In an all too human fashion, you are allowing your beliefs to frame the facts, instead of the other way around. The overwhelming scientific evidence demonstrates that the universe is not eternal, and had a beginning at The Big Bang. I detail this evidence in my post titled Is There a God…What is the chance that our world is the result of chance. Click on the preceding link. An excerpt:

      So compelling, in fact, has become the case for the universe as the product of a conscious creator that astrophysicist Hugh Ross, a former post-doctoral fellow at the California Institute of Technology observes (in his book The Creator and the Cosmos: How the Greatest Scientific Discoveries of the Century Reveal God) that:

      “Astronomers who do not draw theistic or deistic conclusions are becoming rare, and even the few dissenters hint that the tide is against them. Geoffrey Burbidge, of the University of California at San Diego, complains that his fellow astronomers are rushing off to join ‘The First Church of Christ of the Big Bang.’”

      For those not familiar with “the Big Bang,” this cosmological event, now almost unanimously regarded as fact in the scientific community, constituted the beginning of the universe about 14 or 15 billion years ago, and bears eerie similarity to the biblical account of the universe’s creation. As Arno Penzias, the 1978 Nobel Prize recipient in physics, stated to the New York Times on March 12, 1978:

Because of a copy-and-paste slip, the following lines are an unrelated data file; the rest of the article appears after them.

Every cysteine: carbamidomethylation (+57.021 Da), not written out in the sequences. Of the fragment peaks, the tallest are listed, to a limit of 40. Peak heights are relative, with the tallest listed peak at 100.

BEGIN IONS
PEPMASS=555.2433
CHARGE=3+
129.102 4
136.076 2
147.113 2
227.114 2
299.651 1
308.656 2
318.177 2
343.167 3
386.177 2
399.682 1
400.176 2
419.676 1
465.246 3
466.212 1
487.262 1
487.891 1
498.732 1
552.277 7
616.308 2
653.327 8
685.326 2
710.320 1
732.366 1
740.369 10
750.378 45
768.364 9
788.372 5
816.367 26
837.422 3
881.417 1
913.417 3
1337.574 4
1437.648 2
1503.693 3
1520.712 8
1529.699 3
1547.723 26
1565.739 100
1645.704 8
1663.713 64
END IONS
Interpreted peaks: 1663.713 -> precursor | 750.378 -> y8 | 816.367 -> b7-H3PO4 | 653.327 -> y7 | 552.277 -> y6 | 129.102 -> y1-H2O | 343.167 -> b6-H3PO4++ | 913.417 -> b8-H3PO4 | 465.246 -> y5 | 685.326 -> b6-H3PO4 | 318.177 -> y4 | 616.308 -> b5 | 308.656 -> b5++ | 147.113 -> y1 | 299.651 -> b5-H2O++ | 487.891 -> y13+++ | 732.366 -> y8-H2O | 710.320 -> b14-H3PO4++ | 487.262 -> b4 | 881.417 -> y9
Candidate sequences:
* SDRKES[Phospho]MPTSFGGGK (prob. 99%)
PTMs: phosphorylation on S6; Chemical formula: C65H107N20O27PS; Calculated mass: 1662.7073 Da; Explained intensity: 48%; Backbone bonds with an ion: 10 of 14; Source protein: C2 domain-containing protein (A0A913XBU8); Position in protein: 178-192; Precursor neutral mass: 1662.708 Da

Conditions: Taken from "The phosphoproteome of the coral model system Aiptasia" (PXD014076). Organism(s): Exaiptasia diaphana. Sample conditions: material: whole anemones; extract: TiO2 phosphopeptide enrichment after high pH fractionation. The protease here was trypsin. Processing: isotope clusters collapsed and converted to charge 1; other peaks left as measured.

“The best data we have (concerning the Big Bang) are exactly what I would have predicted, had I nothing to go on but the five books of Moses, the Psalms, the Bible as a whole.”

      Similarly, the astronomer, physicist and founder of NASA’s Goddard Institute for Space Studies, Robert Jastrow, writes:

      “Now we see how the astronomical evidence leads to a biblical view of the origin of the world. The details differ, but the essential elements in the astronomical and biblical accounts of Genesis are the same: the chain of events leading to man commenced suddenly and sharply at a definite moment of time, in a flash of light and energy.”